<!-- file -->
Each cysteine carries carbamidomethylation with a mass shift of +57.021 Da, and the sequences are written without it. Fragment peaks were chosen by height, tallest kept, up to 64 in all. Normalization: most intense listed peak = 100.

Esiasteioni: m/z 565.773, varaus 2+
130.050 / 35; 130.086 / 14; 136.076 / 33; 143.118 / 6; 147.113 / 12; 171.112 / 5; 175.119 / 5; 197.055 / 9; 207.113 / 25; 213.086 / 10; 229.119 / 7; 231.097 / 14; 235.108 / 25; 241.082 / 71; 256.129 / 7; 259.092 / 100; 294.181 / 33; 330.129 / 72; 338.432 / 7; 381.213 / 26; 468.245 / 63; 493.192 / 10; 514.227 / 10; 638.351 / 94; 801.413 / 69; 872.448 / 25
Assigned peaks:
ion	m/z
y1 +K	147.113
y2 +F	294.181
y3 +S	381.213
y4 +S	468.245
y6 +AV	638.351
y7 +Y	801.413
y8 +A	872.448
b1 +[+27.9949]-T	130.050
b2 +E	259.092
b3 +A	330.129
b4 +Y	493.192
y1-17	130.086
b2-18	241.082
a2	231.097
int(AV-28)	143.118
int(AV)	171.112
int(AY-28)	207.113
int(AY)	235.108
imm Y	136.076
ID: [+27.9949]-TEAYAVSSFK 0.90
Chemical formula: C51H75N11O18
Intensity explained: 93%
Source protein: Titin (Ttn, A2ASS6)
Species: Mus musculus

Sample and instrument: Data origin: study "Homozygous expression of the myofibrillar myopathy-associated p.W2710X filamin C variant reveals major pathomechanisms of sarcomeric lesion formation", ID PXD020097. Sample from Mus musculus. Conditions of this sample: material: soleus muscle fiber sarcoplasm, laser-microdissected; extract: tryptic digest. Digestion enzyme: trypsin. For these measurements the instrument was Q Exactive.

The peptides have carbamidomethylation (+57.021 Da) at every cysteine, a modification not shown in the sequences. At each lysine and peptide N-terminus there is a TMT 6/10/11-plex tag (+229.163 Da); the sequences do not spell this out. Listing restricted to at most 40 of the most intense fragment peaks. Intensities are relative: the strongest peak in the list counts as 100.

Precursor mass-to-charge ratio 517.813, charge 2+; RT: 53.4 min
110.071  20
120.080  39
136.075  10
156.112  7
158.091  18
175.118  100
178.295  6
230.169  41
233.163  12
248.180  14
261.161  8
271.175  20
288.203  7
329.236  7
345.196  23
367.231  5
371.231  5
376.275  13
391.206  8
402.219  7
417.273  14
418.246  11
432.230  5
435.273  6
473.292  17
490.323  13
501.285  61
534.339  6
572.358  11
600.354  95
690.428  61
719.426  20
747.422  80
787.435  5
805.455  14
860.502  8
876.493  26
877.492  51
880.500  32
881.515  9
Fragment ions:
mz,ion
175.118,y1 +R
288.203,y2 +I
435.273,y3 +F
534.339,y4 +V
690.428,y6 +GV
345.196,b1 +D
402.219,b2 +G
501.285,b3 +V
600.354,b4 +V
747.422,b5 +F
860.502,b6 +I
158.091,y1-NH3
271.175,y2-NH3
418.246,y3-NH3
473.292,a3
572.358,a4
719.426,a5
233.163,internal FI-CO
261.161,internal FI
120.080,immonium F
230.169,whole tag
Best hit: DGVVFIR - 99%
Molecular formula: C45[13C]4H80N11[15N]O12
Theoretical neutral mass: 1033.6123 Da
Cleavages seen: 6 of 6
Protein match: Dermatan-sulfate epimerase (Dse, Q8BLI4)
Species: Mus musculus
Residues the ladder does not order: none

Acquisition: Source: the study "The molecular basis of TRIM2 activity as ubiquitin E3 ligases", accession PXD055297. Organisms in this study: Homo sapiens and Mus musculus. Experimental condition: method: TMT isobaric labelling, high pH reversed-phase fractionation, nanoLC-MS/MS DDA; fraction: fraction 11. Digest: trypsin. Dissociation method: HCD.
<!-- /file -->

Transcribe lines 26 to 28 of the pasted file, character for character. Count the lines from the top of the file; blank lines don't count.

Chemical formula: C51H75N11O18
Intensity explained: 93%
Source protein: Titin (Ttn, A2ASS6)